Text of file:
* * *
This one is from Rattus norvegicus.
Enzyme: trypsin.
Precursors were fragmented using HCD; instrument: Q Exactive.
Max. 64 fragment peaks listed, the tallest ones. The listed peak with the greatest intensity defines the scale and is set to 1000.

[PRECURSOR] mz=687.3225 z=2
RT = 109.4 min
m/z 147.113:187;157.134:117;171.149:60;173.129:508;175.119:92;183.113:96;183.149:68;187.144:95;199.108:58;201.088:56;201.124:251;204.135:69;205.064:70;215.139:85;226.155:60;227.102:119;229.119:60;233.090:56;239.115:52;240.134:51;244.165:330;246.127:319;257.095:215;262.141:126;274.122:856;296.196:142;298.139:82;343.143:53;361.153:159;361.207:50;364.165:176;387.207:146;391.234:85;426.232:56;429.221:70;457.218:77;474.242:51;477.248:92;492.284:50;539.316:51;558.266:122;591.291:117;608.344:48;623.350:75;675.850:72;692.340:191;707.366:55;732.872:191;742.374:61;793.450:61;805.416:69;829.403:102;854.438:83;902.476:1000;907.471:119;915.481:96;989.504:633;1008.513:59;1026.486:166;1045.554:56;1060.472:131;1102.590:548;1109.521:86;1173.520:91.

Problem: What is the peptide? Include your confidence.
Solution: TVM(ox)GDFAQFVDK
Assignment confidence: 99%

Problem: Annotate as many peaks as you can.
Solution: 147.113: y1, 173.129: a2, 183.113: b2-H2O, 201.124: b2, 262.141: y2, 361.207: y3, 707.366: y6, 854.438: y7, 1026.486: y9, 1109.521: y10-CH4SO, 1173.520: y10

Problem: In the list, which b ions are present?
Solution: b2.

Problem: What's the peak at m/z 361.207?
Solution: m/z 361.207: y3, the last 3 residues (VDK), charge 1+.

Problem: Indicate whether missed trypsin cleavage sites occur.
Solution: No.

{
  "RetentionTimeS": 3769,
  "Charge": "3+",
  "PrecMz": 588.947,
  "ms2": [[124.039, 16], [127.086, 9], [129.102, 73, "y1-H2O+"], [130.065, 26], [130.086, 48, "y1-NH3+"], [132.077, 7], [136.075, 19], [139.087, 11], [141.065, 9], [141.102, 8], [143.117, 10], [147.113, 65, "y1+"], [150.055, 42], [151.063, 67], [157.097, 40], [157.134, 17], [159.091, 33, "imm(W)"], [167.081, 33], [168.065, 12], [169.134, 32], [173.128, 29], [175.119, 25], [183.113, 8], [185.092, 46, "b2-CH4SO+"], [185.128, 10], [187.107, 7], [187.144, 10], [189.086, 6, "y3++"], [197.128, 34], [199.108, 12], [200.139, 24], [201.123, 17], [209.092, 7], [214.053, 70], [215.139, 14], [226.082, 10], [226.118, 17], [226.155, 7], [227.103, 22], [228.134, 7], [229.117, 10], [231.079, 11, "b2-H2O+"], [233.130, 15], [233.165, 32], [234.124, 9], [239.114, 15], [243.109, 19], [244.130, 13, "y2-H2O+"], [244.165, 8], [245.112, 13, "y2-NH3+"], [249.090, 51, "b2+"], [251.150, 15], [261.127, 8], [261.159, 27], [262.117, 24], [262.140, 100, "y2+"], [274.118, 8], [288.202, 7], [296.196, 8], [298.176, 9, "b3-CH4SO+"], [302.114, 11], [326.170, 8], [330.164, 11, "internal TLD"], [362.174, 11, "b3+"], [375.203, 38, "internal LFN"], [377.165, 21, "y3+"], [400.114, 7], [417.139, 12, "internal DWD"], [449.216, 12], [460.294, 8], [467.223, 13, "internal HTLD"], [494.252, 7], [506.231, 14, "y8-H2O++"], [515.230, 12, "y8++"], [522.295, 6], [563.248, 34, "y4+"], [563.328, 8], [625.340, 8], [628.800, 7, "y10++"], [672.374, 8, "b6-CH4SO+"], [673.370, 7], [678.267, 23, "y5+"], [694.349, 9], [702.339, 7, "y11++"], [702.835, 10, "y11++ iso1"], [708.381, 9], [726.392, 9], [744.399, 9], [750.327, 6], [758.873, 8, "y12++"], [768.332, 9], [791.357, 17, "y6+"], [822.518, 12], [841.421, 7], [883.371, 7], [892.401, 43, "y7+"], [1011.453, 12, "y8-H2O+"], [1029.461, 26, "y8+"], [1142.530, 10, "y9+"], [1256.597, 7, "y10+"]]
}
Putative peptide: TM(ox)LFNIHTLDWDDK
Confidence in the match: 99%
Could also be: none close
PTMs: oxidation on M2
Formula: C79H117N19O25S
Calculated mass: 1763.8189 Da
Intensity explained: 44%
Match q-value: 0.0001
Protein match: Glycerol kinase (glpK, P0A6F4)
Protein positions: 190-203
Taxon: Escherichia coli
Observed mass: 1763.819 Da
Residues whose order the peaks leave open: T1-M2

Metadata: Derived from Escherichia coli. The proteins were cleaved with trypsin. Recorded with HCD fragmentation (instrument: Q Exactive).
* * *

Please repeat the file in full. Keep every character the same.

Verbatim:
This one is from Rattus norvegicus.
Enzyme: trypsin.
Precursors were fragmented using HCD; instrument: Q Exactive.
Max. 64 fragment peaks listed, the tallest ones. The listed peak with the greatest intensity defines the scale and is set to 1000.

[PRECURSOR] mz=687.3225 z=2
RT = 109.4 min
m/z 147.113:187;157.134:117;171.149:60;173.129:508;175.119:92;183.113:96;183.149:68;187.144:95;199.108:58;201.088:56;201.124:251;204.135:69;205.064:70;215.139:85;226.155:60;227.102:119;229.119:60;233.090:56;239.115:52;240.134:51;244.165:330;246.127:319;257.095:215;262.141:126;274.122:856;296.196:142;298.139:82;343.143:53;361.153:159;361.207:50;364.165:176;387.207:146;391.234:85;426.232:56;429.221:70;457.218:77;474.242:51;477.248:92;492.284:50;539.316:51;558.266:122;591.291:117;608.344:48;623.350:75;675.850:72;692.340:191;707.366:55;732.872:191;742.374:61;793.450:61;805.416:69;829.403:102;854.438:83;902.476:1000;907.471:119;915.481:96;989.504:633;1008.513:59;1026.486:166;1045.554:56;1060.472:131;1102.590:548;1109.521:86;1173.520:91.

Problem: What is the peptide? Include your confidence.
Solution: TVM(ox)GDFAQFVDK
Assignment confidence: 99%

Problem: Annotate as many peaks as you can.
Solution: 147.113: y1, 173.129: a2, 183.113: b2-H2O, 201.124: b2, 262.141: y2, 361.207: y3, 707.366: y6, 854.438: y7, 1026.486: y9, 1109.521: y10-CH4SO, 1173.520: y10

Problem: In the list, which b ions are present?
Solution: b2.

Problem: What's the peak at m/z 361.207?
Solution: m/z 361.207: y3, the last 3 residues (VDK), charge 1+.

Problem: Indicate whether missed trypsin cleavage sites occur.
Solution: No.

{
  "RetentionTimeS": 3769,
  "Charge": "3+",
  "PrecMz": 588.947,
  "ms2": [[124.039, 16], [127.086, 9], [129.102, 73, "y1-H2O+"], [130.065, 26], [130.086, 48, "y1-NH3+"], [132.077, 7], [136.075, 19], [139.087, 11], [141.065, 9], [141.102, 8], [143.117, 10], [147.113, 65, "y1+"], [150.055, 42], [151.063, 67], [157.097, 40], [157.134, 17], [159.091, 33, "imm(W)"], [167.081, 33], [168.065, 12], [169.134, 32], [173.128, 29], [175.119, 25], [183.113, 8], [185.092, 46, "b2-CH4SO+"], [185.128, 10], [187.107, 7], [187.144, 10], [189.086, 6, "y3++"], [197.128, 34], [199.108, 12], [200.139, 24], [201.123, 17], [209.092, 7], [214.053, 70], [215.139, 14], [226.082, 10], [226.118, 17], [226.155, 7], [227.103, 22], [228.134, 7], [229.117, 10], [231.079, 11, "b2-H2O+"], [233.130, 15], [233.165, 32], [234.124, 9], [239.114, 15], [243.109, 19], [244.130, 13, "y2-H2O+"], [244.165, 8], [245.112, 13, "y2-NH3+"], [249.090, 51, "b2+"], [251.150, 15], [261.127, 8], [261.159, 27], [262.117, 24], [262.140, 100, "y2+"], [274.118, 8], [288.202, 7], [296.196, 8], [298.176, 9, "b3-CH4SO+"], [302.114, 11], [326.170, 8], [330.164, 11, "internal TLD"], [362.174, 11, "b3+"], [375.203, 38, "internal LFN"], [377.165, 21, "y3+"], [400.114, 7], [417.139, 12, "internal DWD"], [449.216, 12], [460.294, 8], [467.223, 13, "internal HTLD"], [494.252, 7], [506.231, 14, "y8-H2O++"], [515.230, 12, "y8++"], [522.295, 6], [563.248, 34, "y4+"], [563.328, 8], [625.340, 8], [628.800, 7, "y10++"], [672.374, 8, "b6-CH4SO+"], [673.370, 7], [678.267, 23, "y5+"], [694.349, 9], [702.339, 7, "y11++"], [702.835, 10, "y11++ iso1"], [708.381, 9], [726.392, 9], [744.399, 9], [750.327, 6], [758.873, 8, "y12++"], [768.332, 9], [791.357, 17, "y6+"], [822.518, 12], [841.421, 7], [883.371, 7], [892.401, 43, "y7+"], [1011.453, 12, "y8-H2O+"], [1029.461, 26, "y8+"], [1142.530, 10, "y9+"], [1256.597, 7, "y10+"]]
}
Putative peptide: TM(ox)LFNIHTLDWDDK
Confidence in the match: 99%
Could also be: none close
PTMs: oxidation on M2
Formula: C79H117N19O25S
Calculated mass: 1763.8189 Da
Intensity explained: 44%
Match q-value: 0.0001
Protein match: Glycerol kinase (glpK, P0A6F4)
Protein positions: 190-203
Taxon: Escherichia coli
Observed mass: 1763.819 Da
Residues whose order the peaks leave open: T1-M2

Metadata: Derived from Escherichia coli. The proteins were cleaved with trypsin. Recorded with HCD fragmentation (instrument: Q Exactive).